Connecting via an FM Transmitter
The last type of iPod in-car connection we discuss is the most popular, but it's also the most problematic.
The technology is simple—a small FM transmitter connects to your iPod and transmits the iPod audio over an unused FM frequency to your car's FM radio. Although this type of system is simple to implement and use, the resulting sound quality often leaves a lot to be desired; the sound is noticeably lower fidelity than you get with any other connection method.
In addition, you often run into the issue of finding a free FM frequency, especially in large cities. And if you're on a long road trip, you must change frequencies as you drive from town to town, depending on which frequencies local FM stations are using. Even if you find an unused frequency, you might not also get good reception between your iPod and your FM radio. Like I said, this type of connection is problematic.
However, FM transmission is also very popular; unlike other connection methods, you can use FM transmission in virtually any vehicle that has an FM radio. It's also a portable solution, which is nice if you're using a rental car or move your iPod between multiple family vehicles. And, of course, it's a clean connection; there are no cables involved.
The typical FM transmitter attaches to the dock connector or earphone jack on your iPod and features some way to change and display FM frequencies. For example, the DLO TransDock, shown in Figure 14.7, connects to your iPod's dock connector, and then lets you scroll through the available FM frequencies. Set the frequency and then dial your car radio to the same frequency to hear what your iPod is playing. The TransDock is nice in that it also connects to your car's cigarette lighter, to power both the TransDock and your iPod; it also transmits video signals to an in-car video system, if you have a video iPod. You can purchase it for $99.99 from www.dlo.com.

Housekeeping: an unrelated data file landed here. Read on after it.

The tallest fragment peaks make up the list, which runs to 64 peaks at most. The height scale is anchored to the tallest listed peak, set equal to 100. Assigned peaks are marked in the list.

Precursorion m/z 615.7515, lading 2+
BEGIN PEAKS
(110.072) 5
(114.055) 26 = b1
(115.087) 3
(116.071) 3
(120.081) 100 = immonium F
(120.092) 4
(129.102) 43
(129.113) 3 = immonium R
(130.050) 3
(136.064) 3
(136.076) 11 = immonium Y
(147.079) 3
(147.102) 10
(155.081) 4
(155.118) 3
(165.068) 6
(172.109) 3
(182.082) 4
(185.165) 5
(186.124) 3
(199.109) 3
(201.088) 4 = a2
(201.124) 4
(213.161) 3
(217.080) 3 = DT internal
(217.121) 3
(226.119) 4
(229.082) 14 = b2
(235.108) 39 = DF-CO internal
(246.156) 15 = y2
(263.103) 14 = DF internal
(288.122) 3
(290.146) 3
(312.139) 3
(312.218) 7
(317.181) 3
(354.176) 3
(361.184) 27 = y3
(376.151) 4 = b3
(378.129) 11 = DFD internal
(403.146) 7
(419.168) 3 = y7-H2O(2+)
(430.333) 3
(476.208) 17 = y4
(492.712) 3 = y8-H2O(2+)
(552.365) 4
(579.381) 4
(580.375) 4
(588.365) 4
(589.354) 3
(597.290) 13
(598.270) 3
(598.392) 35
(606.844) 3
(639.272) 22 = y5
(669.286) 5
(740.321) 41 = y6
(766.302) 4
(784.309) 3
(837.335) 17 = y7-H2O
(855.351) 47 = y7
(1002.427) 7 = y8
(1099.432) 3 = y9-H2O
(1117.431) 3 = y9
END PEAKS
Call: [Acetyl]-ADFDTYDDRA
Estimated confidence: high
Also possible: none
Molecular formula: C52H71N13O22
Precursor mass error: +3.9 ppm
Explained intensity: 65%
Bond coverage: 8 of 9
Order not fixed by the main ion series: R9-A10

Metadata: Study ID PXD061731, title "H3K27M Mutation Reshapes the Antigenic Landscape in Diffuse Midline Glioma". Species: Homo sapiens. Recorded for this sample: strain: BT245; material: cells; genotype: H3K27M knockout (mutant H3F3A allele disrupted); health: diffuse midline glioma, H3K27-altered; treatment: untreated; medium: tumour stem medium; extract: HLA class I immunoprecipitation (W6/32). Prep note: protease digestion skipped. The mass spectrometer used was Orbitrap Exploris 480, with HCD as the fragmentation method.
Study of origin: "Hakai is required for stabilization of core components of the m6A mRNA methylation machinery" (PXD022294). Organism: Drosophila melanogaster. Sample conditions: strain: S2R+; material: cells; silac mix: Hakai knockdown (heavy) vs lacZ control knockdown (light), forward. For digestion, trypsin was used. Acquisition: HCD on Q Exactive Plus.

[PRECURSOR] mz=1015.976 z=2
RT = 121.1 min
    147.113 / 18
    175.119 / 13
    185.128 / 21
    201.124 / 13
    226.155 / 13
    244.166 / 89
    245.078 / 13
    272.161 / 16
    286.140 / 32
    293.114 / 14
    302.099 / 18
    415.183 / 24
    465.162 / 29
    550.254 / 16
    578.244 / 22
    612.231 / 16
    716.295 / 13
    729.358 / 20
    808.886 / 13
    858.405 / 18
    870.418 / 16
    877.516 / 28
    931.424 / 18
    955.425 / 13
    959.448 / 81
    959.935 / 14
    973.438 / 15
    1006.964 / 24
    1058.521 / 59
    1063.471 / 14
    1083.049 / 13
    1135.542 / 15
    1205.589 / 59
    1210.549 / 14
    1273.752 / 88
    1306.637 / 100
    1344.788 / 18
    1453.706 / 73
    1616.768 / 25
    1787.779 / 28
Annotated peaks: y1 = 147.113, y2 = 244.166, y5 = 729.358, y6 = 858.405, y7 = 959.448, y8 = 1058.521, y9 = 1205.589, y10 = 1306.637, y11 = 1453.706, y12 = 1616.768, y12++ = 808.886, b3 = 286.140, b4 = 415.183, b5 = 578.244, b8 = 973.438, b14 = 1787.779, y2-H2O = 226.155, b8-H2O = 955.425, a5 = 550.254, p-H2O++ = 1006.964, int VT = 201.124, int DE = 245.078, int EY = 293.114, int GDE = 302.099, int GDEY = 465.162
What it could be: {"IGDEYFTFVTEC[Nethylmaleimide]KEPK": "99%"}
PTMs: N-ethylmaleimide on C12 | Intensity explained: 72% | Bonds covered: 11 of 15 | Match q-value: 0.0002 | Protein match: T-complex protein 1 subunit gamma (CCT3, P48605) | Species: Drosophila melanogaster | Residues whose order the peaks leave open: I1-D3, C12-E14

Figure 14.7 The DLO TransDock FM transmitter for iPod audio and video.
Other popular FM transmitters include the following:
- Arkon SF250 SoundFeeder FM Transmitter ($19.95, www.arkon.com)
- Belkin TuneBase FM ($79.99, www.belkin.com)
- Belkin TuneCast ($29.99, www.belkin.com)
- Belkin TuneCast II ($39.99, www.belkin.com)
- Belkin TuneCast 3 ($49.99, www.belkin.com)
- Belkin TuneCast Auto ($59.99, www.belkin.com)
- Belkin TuneFM ($49.99, www.belkin.com)
- DLO TransDock Micro ($69.99, www.dlo.com)
- DLO TransPod ($99.99, www.dlo.com)
- Griffin iTrip ($49.99, www.griffintechnology.com)
- Griffin iTrip Auto ($69.99, www.griffintechnology.com)
- Griffin RoadTrip ($89.99, www.griffintechnology.com)
- iRock 410FM ($19.99, www.myirock.com)
- iRock 440FM ($24.99, www.myirock.com)
- Macally FMCup ($59.99, www.macally.com)
- Macally FMTF ($49.99, www.macally.com)
- Macally IceFM ($29.99, www.macally.com)
- Maxell P-4A Digital FM Transmitter ($39.99, www.maxell-usa.com)
- Monster iCarPlay Wireless 200 ($99.95, www.monstercable.com)
- Monster iCarPlay Wireless Plus ($79.95, www.monstercable.com)
As you can see from the wide variety of available models, this is a popular way to connect your iPod in the car.